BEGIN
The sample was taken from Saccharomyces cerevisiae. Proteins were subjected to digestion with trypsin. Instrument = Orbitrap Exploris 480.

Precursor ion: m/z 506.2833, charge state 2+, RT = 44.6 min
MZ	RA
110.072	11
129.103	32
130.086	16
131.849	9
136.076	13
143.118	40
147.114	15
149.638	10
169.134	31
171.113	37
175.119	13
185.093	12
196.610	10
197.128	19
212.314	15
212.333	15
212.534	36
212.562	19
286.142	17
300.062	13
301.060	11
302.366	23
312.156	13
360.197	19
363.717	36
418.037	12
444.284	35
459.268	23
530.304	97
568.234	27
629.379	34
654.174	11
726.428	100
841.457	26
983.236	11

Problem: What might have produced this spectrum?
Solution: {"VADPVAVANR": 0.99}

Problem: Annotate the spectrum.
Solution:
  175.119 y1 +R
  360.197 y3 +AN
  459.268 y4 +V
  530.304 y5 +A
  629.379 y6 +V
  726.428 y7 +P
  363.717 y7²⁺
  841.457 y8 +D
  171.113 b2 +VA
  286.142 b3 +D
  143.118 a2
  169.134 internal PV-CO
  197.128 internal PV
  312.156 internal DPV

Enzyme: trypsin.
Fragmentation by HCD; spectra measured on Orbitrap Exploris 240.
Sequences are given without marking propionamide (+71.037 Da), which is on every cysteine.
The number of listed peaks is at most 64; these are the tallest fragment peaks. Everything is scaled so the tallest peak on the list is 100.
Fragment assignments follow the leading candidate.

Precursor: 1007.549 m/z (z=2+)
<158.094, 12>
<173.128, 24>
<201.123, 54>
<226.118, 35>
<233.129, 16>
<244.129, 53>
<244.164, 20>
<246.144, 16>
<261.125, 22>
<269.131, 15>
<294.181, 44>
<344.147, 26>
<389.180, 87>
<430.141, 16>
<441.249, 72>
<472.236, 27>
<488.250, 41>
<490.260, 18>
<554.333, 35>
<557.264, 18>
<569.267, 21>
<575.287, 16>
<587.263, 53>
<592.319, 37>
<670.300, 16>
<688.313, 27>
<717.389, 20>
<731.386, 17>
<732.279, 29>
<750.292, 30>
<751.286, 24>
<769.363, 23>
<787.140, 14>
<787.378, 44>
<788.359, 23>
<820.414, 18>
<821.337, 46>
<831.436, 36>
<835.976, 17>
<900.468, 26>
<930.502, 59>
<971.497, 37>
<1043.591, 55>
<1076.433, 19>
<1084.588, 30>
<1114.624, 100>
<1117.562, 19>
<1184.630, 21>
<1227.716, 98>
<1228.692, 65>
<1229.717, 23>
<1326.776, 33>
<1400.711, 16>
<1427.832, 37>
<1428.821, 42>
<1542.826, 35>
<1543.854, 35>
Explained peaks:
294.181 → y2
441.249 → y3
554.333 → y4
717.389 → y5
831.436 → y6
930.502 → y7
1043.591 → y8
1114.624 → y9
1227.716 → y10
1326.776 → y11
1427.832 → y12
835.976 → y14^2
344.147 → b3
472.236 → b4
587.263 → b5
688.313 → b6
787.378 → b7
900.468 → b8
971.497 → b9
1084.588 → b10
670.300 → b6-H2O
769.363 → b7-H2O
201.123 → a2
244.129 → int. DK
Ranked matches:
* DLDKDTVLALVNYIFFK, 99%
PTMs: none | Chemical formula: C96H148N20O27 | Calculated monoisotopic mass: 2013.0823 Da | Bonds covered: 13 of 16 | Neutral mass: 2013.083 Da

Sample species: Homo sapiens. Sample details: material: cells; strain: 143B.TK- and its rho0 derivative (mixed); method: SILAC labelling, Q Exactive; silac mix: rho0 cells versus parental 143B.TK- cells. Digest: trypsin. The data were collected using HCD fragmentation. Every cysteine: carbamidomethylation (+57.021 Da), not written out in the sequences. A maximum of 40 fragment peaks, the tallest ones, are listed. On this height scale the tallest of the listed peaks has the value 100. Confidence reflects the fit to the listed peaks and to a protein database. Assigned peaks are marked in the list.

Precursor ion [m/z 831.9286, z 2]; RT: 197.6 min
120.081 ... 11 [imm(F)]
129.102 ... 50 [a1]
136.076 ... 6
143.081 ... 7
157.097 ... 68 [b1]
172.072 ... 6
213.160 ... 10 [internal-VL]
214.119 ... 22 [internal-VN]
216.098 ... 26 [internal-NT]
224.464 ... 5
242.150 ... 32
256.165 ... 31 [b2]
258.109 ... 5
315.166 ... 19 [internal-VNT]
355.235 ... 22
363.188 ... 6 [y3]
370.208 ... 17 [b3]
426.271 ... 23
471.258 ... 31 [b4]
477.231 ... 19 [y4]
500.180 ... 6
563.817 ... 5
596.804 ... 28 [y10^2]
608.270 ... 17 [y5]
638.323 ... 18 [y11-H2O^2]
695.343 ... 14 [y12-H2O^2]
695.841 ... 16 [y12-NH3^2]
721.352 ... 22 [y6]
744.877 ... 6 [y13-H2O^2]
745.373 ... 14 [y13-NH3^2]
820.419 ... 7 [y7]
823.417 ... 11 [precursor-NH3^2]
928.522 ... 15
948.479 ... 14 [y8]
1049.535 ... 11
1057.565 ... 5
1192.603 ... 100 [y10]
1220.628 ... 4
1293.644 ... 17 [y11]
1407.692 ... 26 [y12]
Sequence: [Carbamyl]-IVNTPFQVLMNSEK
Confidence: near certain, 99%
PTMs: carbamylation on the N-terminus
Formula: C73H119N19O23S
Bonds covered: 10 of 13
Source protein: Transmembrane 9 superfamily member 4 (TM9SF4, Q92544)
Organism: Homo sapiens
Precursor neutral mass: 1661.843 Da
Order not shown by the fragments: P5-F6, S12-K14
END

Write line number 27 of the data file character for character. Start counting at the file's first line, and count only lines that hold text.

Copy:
360.197	19